Mindfulness is a mental mode characterized by attention to present moment experience without conceptual elaboration or reactivity. MT programs offer practices and didactic discussions on how to stabilize and focus attention on one’s present moment experience, as opposed to ruminating about the past or worrying about the future. A common practice offered in MT courses is mindfulness of breathing. Here, the participant is instructed to focus on a selected sensation of breathing (e.g., coolness of air in the nostrils) and maintain attention on that selected object for the period of formal practice. If a participant notices that his or her attention has wandered to off-task thoughts, feelings, sensations, or other internal preoccupations, he or she is instructed to guide attention back to the target object (e.g., the breath). Therefore, this type of training includes explicit instructions to notice mind wandering and respond by redirecting selective attention.

Given the centrality of addressing mind wandering in MT practices, prior studies have investigated if there are neural correlates to suggest that long-term MT practice may reduce mind wandering. A study by Brewer et al. (2011) compared long-term meditation practitioners’ and meditation naïve controls’ neural activity in the default mode network, a network of brain regions implicated in mind wandering and self-related processing (Gusnard et al., 2001; Mason et al., 2007; Christoff et al., 2009). The results suggested that this network was relatively deactivated in the long-term practitioners relative to novices during a formal meditation practice period in the scanner. Long-term practitioners also subjectively reported less mind wandering during meditation practice relative to controls. While this is consistent with the prediction that MT may reduce mind wandering, neural activity patterns, and subjective experience sampling alone are insufficient to conclude that MT reduces mind wandering. In addition, since this was a cross sectional study, the possibility that long-term practitioners may intrinsically differ in their default mode functioning rather than having acquired changes through their engagement in MT cannot be ruled out.

A recent study by Mrazek et al. (2013) investigated MT in a randomized control design with an active comparison group, and asked whether MT administered to novices improves task performance and reduces reports of the subjective experience of mind wandering. They offered a short-form MT course and a nutrition course (2 weeks, 6 h of in-class time) to undergraduate college students. Performance on verbal Graduate Record Examination (GRE) subsections was higher and self-reported mind wandering was lower in the MT group following training, a pattern not reported in the nutrition group. In addition to MT’s benefits on the GRE, a real-world measure of academic mastery, task performance on the operation span task (Unsworth et al., 2005), a laboratory measure of working memory capacity, was assessed. Consistent with other reports showing that MT bolsters working memory (Chambers et al., 2008; Zeidan et al., 2010; van Vugt and Jha, 2011), only the MT group improved in their operation span scores at the end of the 2 weeks course. Additionally, retrospective mind wandering reports completed following the operation span task suggested that the MT group and not the nutrition group showed lower mind wandering during the working memory task after the intervention than before it. A mediation analysis demonstrated that self-reported mind wandering significantly mediated the effect of MT on operation span and GRE performance, driven by those who had higher mind wandering prior to training. Accordingly, the authors concluded that the increase in performance may be attributable to a reduction in mind wandering. This proposal is consistent with a growing literature suggesting that working memory and mind wandering are interrelated (McVay and Kane, 2009, 2012a,b; Levinson et al., 2012).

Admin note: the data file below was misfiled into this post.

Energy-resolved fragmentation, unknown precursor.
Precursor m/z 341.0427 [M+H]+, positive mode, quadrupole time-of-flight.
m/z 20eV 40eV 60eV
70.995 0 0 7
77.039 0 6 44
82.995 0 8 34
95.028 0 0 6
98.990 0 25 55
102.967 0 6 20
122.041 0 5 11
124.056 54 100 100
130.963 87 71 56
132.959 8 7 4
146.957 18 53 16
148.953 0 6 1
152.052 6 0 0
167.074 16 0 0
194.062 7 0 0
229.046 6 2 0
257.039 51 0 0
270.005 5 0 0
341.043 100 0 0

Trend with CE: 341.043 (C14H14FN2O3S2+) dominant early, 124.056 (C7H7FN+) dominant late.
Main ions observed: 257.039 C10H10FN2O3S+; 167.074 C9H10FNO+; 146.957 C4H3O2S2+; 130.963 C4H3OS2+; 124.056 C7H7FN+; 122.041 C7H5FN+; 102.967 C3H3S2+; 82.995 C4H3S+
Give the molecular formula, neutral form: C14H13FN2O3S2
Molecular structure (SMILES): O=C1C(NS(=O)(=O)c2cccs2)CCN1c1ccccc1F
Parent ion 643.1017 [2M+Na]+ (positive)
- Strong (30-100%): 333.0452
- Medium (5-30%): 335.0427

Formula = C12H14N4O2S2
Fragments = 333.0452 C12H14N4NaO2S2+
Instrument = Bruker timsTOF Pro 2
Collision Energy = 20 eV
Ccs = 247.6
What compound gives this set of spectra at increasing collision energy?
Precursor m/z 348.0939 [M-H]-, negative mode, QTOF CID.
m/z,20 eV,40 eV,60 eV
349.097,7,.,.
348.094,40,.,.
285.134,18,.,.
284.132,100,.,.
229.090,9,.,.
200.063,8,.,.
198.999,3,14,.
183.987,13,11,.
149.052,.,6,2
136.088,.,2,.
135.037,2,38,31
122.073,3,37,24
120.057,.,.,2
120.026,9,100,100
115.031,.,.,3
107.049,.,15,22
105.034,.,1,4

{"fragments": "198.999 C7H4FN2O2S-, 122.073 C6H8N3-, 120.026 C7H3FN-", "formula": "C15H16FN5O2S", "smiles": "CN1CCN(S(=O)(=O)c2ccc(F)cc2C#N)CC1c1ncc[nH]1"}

While prior studies of MT in academic settings suggest it is beneficial, no studies have examined the impact of MT on optimizing task performance and reducing mind wandering over the course of the academic semester in University students. There is growing evidence that students’ stress levels and dysphoria increase over the semester, especially as they approach exams (Oaten and Cheng, 2005; Trueba et al., 2013). Off-task thinking has been related to psychological distress (Smallwood et al., 2005, 2007b; Stawarczyk et al., 2012), as well as negative vs. neutral mood (Smallwood and O’Connor, 2011) and as such, it is possible that mind wandering may increase over the semester as well. Here, we ask if MT may help to curb mind wandering that may result from rising academic pressures over the semester.